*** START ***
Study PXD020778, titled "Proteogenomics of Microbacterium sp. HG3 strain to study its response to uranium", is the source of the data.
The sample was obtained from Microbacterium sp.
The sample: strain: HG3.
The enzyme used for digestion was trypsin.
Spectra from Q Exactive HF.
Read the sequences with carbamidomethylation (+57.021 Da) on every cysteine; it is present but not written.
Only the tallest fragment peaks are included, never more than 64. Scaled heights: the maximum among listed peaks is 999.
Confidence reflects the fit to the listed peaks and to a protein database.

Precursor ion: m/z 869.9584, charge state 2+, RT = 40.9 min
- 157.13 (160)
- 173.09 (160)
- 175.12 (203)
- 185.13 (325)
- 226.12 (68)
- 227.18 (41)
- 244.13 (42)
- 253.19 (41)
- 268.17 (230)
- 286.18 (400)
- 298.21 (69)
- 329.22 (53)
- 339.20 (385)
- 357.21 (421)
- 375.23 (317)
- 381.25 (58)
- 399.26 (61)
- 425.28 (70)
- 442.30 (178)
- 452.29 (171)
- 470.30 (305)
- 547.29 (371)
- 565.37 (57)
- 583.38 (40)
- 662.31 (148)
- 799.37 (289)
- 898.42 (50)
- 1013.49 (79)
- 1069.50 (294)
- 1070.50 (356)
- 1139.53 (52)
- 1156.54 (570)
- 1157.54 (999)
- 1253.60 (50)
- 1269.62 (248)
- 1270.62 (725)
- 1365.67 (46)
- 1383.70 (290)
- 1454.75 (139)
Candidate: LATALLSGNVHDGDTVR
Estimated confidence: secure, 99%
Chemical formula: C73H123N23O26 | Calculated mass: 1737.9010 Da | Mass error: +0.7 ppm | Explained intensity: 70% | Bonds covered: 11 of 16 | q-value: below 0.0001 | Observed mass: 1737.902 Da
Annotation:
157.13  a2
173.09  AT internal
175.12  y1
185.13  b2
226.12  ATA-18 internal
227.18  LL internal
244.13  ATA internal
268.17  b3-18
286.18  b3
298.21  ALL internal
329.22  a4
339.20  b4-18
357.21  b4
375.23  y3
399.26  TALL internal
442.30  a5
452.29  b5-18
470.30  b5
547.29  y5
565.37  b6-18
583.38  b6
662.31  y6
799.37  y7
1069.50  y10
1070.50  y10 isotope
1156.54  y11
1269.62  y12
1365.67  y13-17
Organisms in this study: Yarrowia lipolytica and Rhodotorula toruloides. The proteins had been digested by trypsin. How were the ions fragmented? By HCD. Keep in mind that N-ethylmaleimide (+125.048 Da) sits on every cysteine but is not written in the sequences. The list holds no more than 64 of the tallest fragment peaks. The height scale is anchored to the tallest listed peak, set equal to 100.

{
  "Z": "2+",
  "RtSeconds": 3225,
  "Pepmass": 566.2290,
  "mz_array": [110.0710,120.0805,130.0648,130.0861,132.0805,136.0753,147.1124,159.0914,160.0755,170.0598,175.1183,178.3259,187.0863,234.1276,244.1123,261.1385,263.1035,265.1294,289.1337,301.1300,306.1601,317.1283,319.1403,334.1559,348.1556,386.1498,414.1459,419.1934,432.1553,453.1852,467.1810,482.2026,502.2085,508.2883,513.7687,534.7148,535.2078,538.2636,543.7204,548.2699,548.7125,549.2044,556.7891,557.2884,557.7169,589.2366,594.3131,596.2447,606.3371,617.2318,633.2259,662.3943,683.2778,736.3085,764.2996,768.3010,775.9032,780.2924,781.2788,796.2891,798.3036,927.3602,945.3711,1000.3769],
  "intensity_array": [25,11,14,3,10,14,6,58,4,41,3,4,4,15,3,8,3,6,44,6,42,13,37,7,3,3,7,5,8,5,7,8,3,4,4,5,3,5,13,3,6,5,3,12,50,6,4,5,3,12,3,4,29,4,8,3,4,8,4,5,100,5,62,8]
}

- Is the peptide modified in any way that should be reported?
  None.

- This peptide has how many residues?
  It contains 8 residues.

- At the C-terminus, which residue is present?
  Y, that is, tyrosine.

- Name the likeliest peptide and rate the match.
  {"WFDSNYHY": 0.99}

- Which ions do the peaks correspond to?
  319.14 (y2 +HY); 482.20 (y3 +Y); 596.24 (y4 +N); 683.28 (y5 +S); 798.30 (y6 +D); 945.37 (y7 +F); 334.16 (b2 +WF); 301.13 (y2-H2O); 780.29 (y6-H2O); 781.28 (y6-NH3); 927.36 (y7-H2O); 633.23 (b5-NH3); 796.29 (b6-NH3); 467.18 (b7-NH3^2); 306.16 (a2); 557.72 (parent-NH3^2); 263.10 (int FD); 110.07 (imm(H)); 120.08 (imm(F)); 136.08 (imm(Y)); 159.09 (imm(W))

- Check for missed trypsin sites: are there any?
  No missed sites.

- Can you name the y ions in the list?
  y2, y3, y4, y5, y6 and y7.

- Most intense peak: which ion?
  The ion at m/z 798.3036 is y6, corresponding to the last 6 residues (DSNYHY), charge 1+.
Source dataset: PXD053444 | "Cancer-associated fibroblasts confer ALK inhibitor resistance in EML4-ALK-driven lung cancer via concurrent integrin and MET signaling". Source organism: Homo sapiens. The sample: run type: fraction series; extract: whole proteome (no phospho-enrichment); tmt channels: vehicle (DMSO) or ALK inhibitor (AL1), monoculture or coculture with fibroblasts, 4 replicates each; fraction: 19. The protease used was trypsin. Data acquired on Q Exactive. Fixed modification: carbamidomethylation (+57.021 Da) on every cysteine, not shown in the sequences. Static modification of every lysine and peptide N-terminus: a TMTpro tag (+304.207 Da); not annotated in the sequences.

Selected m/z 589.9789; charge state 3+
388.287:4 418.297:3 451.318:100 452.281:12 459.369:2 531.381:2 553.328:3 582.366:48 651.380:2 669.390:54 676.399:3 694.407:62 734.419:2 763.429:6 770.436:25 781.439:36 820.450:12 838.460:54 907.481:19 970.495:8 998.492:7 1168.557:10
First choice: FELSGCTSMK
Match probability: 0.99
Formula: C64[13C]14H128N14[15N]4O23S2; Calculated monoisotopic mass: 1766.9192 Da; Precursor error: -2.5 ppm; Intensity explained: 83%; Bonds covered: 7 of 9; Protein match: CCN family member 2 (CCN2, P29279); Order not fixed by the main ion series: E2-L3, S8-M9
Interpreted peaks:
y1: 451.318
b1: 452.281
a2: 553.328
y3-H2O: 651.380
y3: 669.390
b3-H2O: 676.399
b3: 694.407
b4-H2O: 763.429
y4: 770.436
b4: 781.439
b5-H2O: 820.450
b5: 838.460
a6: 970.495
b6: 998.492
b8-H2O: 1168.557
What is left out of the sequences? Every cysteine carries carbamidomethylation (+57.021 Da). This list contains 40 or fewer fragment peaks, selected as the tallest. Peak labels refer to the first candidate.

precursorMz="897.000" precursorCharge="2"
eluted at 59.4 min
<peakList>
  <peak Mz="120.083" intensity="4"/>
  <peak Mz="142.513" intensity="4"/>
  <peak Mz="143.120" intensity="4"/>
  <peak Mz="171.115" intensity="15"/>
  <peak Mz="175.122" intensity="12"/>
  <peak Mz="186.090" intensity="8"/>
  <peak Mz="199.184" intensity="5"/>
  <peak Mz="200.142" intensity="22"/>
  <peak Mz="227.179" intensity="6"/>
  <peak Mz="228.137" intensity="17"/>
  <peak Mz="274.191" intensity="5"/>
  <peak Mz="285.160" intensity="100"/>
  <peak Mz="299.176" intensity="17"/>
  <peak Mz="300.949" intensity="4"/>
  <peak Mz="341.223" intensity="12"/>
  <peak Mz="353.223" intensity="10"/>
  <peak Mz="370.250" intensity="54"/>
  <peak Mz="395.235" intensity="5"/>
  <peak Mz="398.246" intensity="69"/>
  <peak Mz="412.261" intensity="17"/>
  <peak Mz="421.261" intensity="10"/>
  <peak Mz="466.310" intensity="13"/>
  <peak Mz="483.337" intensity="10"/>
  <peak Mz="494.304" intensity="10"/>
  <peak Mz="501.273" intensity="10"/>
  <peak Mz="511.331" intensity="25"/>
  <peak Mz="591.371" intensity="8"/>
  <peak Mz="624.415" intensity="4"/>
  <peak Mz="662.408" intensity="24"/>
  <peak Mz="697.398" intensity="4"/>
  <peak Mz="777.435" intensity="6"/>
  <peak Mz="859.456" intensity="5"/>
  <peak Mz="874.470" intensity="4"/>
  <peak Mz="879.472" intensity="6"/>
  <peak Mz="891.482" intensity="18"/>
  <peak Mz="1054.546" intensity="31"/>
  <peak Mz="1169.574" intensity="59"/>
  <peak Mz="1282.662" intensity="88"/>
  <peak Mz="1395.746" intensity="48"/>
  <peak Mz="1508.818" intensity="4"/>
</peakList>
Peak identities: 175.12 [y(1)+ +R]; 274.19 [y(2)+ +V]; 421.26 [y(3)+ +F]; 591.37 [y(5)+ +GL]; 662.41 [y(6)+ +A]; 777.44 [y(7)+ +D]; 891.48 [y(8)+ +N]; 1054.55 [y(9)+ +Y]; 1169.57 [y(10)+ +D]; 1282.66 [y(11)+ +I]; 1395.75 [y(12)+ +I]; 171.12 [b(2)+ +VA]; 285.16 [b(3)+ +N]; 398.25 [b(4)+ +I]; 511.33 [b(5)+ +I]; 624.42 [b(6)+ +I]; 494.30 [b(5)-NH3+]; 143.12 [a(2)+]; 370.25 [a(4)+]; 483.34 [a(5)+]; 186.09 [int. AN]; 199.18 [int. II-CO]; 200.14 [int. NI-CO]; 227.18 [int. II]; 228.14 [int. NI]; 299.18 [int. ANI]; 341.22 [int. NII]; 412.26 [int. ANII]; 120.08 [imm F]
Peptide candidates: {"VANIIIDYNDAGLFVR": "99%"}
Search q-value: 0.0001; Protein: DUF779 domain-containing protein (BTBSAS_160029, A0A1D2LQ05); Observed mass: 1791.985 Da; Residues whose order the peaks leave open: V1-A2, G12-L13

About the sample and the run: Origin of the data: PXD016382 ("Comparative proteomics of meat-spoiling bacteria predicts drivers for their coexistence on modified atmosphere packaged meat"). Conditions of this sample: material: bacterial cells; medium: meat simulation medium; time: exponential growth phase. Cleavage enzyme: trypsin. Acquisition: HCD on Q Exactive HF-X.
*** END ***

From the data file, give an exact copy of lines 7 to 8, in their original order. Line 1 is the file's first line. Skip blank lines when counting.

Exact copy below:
Only the tallest fragment peaks are included, never more than 64. Scaled heights: the maximum among listed peaks is 999.
Confidence reflects the fit to the listed peaks and to a protein database.